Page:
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ÂŁ2.50 The magazine of The Vegan Society Spring 2012

news * events * recipes * reviews * articles * and much more

One world. Many lives. Our choice.

Naturally delicious, naturally meat & dairy free

r u o k Chec for te i s b e w ts s i k c o st



in this issue 2 4 7 9 10 13 14 19 21 23 24 27 29 31 33 34 37 39 41 42 44 45 47 48

Highlights Shoparound Vegan Advocacy International News Photo Competition Winners Extreme Ironing Active Vegans News and Information Vegan Runners Great Book Offers! Recipe Recipe Youth and Education Postbag Natto: Japan’s Secret Vegan Diets and Deforestation Reviews Grow Vegan Events Local Contacts & Groups Staff/Council Listings Classifieds Letter Writing to the Press Crosswords

The Vegan Society


Donald Watson House

Welcome to our new Chair of Council, Dr Matthew Cole, and our new Vice Chair, Dr Karen Morgan, who have both been Trustees of The Vegan Society for some time and bring a great deal of knowledge and experience to the roles. George Rodger who has been Chair of Council for many years had wanted to have more time for his humanist ceremonies and other activities and was very happy to find a capable Chair to take his place. In this issue we feature the winners of our photography competition: I hope you will agree that they are great photos. We also feature many of the excellent World Vegan Month activities including our work in raising the profile of veganism in Westminster (see page 2). Vegan vet Andrew Knight seized the opportunity to try some extreme ironing in Snowdonia and Stephen Walsh considers issues relating to vegan diets and deforestation. Rosamund Raha Editor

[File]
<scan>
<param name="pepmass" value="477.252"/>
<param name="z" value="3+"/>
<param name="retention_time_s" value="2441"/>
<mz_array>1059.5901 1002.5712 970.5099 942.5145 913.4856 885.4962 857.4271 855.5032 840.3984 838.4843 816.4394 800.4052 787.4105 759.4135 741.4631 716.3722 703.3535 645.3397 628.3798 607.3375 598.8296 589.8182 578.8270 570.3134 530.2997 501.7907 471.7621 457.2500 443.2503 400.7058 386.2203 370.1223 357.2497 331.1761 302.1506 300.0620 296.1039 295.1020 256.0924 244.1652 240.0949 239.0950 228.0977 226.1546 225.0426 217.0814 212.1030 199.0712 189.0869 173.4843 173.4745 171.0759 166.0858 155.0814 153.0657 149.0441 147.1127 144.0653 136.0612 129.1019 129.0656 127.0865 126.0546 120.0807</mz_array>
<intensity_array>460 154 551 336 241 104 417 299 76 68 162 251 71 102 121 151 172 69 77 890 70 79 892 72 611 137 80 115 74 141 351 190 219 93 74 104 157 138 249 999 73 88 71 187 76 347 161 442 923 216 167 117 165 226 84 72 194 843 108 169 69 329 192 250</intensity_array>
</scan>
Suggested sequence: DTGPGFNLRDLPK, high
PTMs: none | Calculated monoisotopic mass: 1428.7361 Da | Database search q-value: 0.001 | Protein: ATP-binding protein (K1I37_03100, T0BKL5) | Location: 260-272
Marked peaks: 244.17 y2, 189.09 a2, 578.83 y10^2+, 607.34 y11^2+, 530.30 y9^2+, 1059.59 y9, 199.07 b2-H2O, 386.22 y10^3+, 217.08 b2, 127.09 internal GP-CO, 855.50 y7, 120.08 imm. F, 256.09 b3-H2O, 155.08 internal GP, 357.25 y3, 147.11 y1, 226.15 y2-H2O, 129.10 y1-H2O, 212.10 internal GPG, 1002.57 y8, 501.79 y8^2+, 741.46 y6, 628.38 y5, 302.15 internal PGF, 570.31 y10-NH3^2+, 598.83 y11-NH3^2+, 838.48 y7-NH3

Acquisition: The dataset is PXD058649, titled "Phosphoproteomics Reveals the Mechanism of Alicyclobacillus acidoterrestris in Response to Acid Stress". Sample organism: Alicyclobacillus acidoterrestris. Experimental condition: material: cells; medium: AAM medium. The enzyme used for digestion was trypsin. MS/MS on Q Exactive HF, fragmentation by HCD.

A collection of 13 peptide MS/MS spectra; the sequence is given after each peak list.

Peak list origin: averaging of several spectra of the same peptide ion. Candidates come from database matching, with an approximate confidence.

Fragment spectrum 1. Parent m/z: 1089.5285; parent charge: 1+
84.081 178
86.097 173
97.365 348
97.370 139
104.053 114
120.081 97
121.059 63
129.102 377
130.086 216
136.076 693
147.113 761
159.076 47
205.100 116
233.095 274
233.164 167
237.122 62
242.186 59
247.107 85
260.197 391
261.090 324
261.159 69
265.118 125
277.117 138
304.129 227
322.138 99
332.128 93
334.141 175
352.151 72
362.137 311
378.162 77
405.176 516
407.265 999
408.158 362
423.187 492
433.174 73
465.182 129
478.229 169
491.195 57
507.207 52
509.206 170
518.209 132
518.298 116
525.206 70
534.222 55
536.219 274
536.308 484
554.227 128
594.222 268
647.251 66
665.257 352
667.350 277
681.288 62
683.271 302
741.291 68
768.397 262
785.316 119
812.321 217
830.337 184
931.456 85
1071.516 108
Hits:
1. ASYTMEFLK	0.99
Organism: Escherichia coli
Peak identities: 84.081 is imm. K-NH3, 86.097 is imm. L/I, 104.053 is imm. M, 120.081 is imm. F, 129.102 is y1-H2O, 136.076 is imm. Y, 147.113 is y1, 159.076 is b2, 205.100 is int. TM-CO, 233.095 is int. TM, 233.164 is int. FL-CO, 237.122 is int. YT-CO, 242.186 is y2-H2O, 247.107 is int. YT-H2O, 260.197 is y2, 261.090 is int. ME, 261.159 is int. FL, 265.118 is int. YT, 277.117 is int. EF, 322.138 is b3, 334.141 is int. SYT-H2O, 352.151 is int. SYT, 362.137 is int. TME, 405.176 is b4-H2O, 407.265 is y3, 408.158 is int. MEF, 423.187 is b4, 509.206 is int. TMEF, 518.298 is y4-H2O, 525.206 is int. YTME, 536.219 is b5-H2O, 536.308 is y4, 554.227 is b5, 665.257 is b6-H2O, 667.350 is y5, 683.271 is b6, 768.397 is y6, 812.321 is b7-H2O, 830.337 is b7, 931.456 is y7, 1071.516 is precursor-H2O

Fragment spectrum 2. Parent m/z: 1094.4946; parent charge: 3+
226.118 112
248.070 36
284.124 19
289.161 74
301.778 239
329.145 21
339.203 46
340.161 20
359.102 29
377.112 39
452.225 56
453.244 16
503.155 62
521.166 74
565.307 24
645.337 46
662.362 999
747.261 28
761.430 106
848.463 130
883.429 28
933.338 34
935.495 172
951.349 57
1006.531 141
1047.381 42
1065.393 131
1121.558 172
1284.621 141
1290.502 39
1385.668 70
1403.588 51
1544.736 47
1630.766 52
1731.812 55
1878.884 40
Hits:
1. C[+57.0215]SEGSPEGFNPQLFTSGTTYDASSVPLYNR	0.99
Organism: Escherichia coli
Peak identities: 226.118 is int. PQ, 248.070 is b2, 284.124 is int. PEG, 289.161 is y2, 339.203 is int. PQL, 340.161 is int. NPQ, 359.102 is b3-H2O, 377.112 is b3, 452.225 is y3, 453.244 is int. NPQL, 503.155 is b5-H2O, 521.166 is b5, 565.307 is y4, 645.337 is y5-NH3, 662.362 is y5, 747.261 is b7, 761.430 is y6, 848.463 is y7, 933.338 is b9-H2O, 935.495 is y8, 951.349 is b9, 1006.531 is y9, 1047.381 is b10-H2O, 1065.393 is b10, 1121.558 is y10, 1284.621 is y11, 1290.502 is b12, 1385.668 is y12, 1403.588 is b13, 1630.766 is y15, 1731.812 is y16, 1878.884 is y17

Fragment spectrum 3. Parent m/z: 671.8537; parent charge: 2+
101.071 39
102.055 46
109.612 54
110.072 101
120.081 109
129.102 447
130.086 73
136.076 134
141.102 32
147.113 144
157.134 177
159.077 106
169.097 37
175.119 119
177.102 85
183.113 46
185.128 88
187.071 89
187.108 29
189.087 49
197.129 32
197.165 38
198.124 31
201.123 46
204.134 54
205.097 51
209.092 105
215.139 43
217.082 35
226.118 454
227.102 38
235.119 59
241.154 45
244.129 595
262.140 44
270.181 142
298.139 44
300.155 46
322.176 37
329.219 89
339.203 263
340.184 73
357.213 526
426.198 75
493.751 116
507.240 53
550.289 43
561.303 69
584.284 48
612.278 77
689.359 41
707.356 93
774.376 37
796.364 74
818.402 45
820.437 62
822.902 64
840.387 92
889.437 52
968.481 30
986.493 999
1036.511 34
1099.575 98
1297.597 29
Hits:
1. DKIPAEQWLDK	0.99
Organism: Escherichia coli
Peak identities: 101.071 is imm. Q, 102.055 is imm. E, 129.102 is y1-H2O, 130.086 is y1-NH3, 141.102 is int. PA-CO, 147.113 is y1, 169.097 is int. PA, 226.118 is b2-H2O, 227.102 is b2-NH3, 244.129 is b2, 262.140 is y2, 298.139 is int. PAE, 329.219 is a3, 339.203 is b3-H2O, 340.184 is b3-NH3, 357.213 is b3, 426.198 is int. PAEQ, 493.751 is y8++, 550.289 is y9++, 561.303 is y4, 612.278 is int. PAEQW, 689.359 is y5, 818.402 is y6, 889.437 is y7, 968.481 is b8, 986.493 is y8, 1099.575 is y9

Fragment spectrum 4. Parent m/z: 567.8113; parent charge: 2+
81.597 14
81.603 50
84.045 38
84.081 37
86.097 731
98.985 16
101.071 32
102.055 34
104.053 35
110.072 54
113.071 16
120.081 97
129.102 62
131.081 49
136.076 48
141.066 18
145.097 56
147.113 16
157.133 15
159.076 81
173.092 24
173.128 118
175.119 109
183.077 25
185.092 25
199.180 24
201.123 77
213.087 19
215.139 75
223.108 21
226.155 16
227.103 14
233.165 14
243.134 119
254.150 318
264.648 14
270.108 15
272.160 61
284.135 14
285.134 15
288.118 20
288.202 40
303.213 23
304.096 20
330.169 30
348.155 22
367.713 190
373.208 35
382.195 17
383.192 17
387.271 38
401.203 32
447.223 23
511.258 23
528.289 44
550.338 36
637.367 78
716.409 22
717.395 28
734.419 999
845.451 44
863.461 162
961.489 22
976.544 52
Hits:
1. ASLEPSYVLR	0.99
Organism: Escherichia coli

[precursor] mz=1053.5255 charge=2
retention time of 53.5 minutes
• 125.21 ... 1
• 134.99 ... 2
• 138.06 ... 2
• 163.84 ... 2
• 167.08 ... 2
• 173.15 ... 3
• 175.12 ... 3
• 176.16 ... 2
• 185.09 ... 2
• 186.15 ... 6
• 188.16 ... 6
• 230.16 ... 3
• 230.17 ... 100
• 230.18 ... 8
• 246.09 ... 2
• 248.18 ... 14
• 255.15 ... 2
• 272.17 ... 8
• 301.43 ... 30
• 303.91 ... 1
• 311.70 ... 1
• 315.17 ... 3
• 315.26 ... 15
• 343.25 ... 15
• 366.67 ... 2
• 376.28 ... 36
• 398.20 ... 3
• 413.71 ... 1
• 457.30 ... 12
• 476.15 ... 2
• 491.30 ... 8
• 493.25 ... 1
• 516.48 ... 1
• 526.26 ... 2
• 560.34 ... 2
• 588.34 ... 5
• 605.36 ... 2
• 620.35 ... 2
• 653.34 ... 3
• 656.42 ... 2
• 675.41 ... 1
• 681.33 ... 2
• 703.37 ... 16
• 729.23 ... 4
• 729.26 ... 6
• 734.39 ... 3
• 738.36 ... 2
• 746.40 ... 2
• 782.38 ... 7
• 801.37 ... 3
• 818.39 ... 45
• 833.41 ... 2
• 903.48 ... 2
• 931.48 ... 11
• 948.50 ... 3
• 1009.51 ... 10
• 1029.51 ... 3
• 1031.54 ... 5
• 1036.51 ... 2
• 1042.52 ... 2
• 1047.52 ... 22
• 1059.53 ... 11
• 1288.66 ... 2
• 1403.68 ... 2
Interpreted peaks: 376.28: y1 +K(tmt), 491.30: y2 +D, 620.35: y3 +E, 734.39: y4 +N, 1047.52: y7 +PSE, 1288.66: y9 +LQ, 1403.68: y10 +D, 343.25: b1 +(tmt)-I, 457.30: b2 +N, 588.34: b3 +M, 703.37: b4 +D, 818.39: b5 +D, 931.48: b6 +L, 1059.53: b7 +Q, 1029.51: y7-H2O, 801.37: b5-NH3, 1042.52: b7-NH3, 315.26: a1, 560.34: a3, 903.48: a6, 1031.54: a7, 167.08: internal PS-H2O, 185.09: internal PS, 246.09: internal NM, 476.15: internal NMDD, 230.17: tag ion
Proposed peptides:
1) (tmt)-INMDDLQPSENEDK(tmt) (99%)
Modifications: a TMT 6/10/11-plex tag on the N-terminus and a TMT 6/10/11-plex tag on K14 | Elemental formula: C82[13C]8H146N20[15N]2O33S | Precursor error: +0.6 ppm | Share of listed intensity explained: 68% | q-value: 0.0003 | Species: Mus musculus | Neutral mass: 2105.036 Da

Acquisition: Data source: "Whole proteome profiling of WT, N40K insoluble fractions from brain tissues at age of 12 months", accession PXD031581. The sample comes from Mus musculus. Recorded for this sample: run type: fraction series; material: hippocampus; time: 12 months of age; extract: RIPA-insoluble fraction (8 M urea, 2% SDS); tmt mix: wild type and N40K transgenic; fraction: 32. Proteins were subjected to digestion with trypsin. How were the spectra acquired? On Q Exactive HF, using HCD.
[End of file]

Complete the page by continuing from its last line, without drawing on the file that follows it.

21 Hylton Street






B18 6HJ



Local rate 0845 45 88244 l Tel. 0121 523 1730 l Fax. 0121 523 1749 l e-mail: l

Editor Rosamund Raha Design Printed on Recycled paper Cover image by Justyna Grzybek

Š The Vegan Society Registered Charity no. 279228 Company Registration no. 1468880 The views expressed in The Vegan do not necessarily reflect those of the editor or of The Vegan Society Council. Nothing printed should be construed to be Vegan Society policy unless so stated. The Society accepts no liability for any matter in the magazine. The acceptance of advertisements (including inserts) does not imply endorsement. All contributions sent in for publication are considered, however, because more materials are received by the Vegan Society than there is space available in the magazine not all will be published. Contributions intended for publication are welcomed, but unsolicited materials will not be returned. Contributions will usually be edited.